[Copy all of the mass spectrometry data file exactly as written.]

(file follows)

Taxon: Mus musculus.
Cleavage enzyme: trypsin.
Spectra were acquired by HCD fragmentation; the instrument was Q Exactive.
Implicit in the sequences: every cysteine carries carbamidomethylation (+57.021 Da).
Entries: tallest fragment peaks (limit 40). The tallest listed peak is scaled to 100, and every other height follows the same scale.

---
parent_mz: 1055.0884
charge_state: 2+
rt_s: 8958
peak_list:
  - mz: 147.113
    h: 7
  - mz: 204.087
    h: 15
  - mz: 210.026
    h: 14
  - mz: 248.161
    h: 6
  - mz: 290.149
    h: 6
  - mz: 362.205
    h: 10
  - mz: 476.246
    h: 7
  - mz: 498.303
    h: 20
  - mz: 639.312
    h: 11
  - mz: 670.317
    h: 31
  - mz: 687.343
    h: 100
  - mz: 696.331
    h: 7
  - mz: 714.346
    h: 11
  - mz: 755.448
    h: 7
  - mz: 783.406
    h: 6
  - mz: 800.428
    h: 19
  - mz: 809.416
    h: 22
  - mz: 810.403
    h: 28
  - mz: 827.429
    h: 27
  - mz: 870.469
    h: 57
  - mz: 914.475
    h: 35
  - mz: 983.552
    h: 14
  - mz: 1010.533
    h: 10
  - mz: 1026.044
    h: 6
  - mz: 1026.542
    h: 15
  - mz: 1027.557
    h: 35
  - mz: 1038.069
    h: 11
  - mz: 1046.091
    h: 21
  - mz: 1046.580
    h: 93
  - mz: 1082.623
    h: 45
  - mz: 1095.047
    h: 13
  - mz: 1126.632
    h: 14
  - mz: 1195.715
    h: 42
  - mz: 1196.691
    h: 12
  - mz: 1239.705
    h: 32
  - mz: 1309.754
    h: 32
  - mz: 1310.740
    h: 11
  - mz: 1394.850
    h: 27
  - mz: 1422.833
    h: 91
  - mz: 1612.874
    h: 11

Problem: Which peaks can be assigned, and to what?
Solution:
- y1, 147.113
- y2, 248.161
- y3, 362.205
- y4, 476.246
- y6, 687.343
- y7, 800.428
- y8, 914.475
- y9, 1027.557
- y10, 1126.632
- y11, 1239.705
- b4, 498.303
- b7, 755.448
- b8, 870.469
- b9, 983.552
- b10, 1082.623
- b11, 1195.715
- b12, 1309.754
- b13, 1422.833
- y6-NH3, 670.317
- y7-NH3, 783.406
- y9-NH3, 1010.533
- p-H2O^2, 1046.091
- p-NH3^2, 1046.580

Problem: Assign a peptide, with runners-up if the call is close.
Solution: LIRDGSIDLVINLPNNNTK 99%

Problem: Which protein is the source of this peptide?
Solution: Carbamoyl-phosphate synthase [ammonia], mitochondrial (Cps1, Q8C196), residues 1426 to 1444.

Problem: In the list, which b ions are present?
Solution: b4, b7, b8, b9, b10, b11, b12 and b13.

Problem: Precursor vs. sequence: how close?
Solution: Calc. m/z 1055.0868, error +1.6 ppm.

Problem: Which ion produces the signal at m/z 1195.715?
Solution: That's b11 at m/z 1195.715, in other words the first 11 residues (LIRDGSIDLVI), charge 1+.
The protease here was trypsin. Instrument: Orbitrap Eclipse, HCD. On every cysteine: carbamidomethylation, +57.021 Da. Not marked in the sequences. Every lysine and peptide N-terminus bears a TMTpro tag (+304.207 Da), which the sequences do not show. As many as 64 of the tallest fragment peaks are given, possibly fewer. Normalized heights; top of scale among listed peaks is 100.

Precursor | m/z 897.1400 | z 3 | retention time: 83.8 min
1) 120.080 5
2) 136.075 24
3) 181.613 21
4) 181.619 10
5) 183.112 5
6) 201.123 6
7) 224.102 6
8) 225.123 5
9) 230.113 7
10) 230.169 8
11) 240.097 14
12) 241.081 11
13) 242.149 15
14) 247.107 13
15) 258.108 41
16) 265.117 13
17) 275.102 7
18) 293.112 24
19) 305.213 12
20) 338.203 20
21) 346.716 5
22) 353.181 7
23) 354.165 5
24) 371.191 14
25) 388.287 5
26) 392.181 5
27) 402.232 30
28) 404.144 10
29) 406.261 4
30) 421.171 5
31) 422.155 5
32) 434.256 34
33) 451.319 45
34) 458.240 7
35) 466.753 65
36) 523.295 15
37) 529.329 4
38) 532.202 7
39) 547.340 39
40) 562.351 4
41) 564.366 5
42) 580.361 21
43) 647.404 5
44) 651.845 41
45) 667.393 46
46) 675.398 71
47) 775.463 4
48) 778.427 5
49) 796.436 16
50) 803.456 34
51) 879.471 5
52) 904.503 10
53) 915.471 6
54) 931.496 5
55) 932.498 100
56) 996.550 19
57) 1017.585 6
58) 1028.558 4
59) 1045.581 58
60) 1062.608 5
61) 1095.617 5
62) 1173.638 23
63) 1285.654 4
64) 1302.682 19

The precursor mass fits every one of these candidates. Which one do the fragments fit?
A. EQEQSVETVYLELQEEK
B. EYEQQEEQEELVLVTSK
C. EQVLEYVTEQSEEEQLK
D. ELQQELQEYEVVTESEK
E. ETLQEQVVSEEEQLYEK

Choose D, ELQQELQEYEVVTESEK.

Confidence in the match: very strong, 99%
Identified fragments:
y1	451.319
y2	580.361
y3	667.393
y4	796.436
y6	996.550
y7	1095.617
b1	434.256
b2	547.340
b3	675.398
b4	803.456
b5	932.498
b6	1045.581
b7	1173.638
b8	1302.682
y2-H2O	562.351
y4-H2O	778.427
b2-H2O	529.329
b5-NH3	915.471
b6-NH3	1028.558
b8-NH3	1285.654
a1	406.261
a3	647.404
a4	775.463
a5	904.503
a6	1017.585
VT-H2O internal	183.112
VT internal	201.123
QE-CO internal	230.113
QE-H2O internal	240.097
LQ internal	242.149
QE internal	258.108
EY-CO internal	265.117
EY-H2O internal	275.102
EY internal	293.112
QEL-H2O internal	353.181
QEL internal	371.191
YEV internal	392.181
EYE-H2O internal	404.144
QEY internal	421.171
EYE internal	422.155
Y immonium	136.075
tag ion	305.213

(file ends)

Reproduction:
Taxon: Mus musculus.
Cleavage enzyme: trypsin.
Spectra were acquired by HCD fragmentation; the instrument was Q Exactive.
Implicit in the sequences: every cysteine carries carbamidomethylation (+57.021 Da).
Entries: tallest fragment peaks (limit 40). The tallest listed peak is scaled to 100, and every other height follows the same scale.

---
parent_mz: 1055.0884
charge_state: 2+
rt_s: 8958
peak_list:
  - mz: 147.113
    h: 7
  - mz: 204.087
    h: 15
  - mz: 210.026
    h: 14
  - mz: 248.161
    h: 6
  - mz: 290.149
    h: 6
  - mz: 362.205
    h: 10
  - mz: 476.246
    h: 7
  - mz: 498.303
    h: 20
  - mz: 639.312
    h: 11
  - mz: 670.317
    h: 31
  - mz: 687.343
    h: 100
  - mz: 696.331
    h: 7
  - mz: 714.346
    h: 11
  - mz: 755.448
    h: 7
  - mz: 783.406
    h: 6
  - mz: 800.428
    h: 19
  - mz: 809.416
    h: 22
  - mz: 810.403
    h: 28
  - mz: 827.429
    h: 27
  - mz: 870.469
    h: 57
  - mz: 914.475
    h: 35
  - mz: 983.552
    h: 14
  - mz: 1010.533
    h: 10
  - mz: 1026.044
    h: 6
  - mz: 1026.542
    h: 15
  - mz: 1027.557
    h: 35
  - mz: 1038.069
    h: 11
  - mz: 1046.091
    h: 21
  - mz: 1046.580
    h: 93
  - mz: 1082.623
    h: 45
  - mz: 1095.047
    h: 13
  - mz: 1126.632
    h: 14
  - mz: 1195.715
    h: 42
  - mz: 1196.691
    h: 12
  - mz: 1239.705
    h: 32
  - mz: 1309.754
    h: 32
  - mz: 1310.740
    h: 11
  - mz: 1394.850
    h: 27
  - mz: 1422.833
    h: 91
  - mz: 1612.874
    h: 11

Problem: Which peaks can be assigned, and to what?
Solution:
- y1, 147.113
- y2, 248.161
- y3, 362.205
- y4, 476.246
- y6, 687.343
- y7, 800.428
- y8, 914.475
- y9, 1027.557
- y10, 1126.632
- y11, 1239.705
- b4, 498.303
- b7, 755.448
- b8, 870.469
- b9, 983.552
- b10, 1082.623
- b11, 1195.715
- b12, 1309.754
- b13, 1422.833
- y6-NH3, 670.317
- y7-NH3, 783.406
- y9-NH3, 1010.533
- p-H2O^2, 1046.091
- p-NH3^2, 1046.580

Problem: Assign a peptide, with runners-up if the call is close.
Solution: LIRDGSIDLVINLPNNNTK 99%

Problem: Which protein is the source of this peptide?
Solution: Carbamoyl-phosphate synthase [ammonia], mitochondrial (Cps1, Q8C196), residues 1426 to 1444.

Problem: In the list, which b ions are present?
Solution: b4, b7, b8, b9, b10, b11, b12 and b13.

Problem: Precursor vs. sequence: how close?
Solution: Calc. m/z 1055.0868, error +1.6 ppm.

Problem: Which ion produces the signal at m/z 1195.715?
Solution: That's b11 at m/z 1195.715, in other words the first 11 residues (LIRDGSIDLVI), charge 1+.
The protease here was trypsin. Instrument: Orbitrap Eclipse, HCD. On every cysteine: carbamidomethylation, +57.021 Da. Not marked in the sequences. Every lysine and peptide N-terminus bears a TMTpro tag (+304.207 Da), which the sequences do not show. As many as 64 of the tallest fragment peaks are given, possibly fewer. Normalized heights; top of scale among listed peaks is 100.

Precursor | m/z 897.1400 | z 3 | retention time: 83.8 min
1) 120.080 5
2) 136.075 24
3) 181.613 21
4) 181.619 10
5) 183.112 5
6) 201.123 6
7) 224.102 6
8) 225.123 5
9) 230.113 7
10) 230.169 8
11) 240.097 14
12) 241.081 11
13) 242.149 15
14) 247.107 13
15) 258.108 41
16) 265.117 13
17) 275.102 7
18) 293.112 24
19) 305.213 12
20) 338.203 20
21) 346.716 5
22) 353.181 7
23) 354.165 5
24) 371.191 14
25) 388.287 5
26) 392.181 5
27) 402.232 30
28) 404.144 10
29) 406.261 4
30) 421.171 5
31) 422.155 5
32) 434.256 34
33) 451.319 45
34) 458.240 7
35) 466.753 65
36) 523.295 15
37) 529.329 4
38) 532.202 7
39) 547.340 39
40) 562.351 4
41) 564.366 5
42) 580.361 21
43) 647.404 5
44) 651.845 41
45) 667.393 46
46) 675.398 71
47) 775.463 4
48) 778.427 5
49) 796.436 16
50) 803.456 34
51) 879.471 5
52) 904.503 10
53) 915.471 6
54) 931.496 5
55) 932.498 100
56) 996.550 19
57) 1017.585 6
58) 1028.558 4
59) 1045.581 58
60) 1062.608 5
61) 1095.617 5
62) 1173.638 23
63) 1285.654 4
64) 1302.682 19

The precursor mass fits every one of these candidates. Which one do the fragments fit?
A. EQEQSVETVYLELQEEK
B. EYEQQEEQEELVLVTSK
C. EQVLEYVTEQSEEEQLK
D. ELQQELQEYEVVTESEK
E. ETLQEQVVSEEEQLYEK

Choose D, ELQQELQEYEVVTESEK.

Confidence in the match: very strong, 99%
Identified fragments:
y1	451.319
y2	580.361
y3	667.393
y4	796.436
y6	996.550
y7	1095.617
b1	434.256
b2	547.340
b3	675.398
b4	803.456
b5	932.498
b6	1045.581
b7	1173.638
b8	1302.682
y2-H2O	562.351
y4-H2O	778.427
b2-H2O	529.329
b5-NH3	915.471
b6-NH3	1028.558
b8-NH3	1285.654
a1	406.261
a3	647.404
a4	775.463
a5	904.503
a6	1017.585
VT-H2O internal	183.112
VT internal	201.123
QE-CO internal	230.113
QE-H2O internal	240.097
LQ internal	242.149
QE internal	258.108
EY-CO internal	265.117
EY-H2O internal	275.102
EY internal	293.112
QEL-H2O internal	353.181
QEL internal	371.191
YEV internal	392.181
EYE-H2O internal	404.144
QEY internal	421.171
EYE internal	422.155
Y immonium	136.075
tag ion	305.213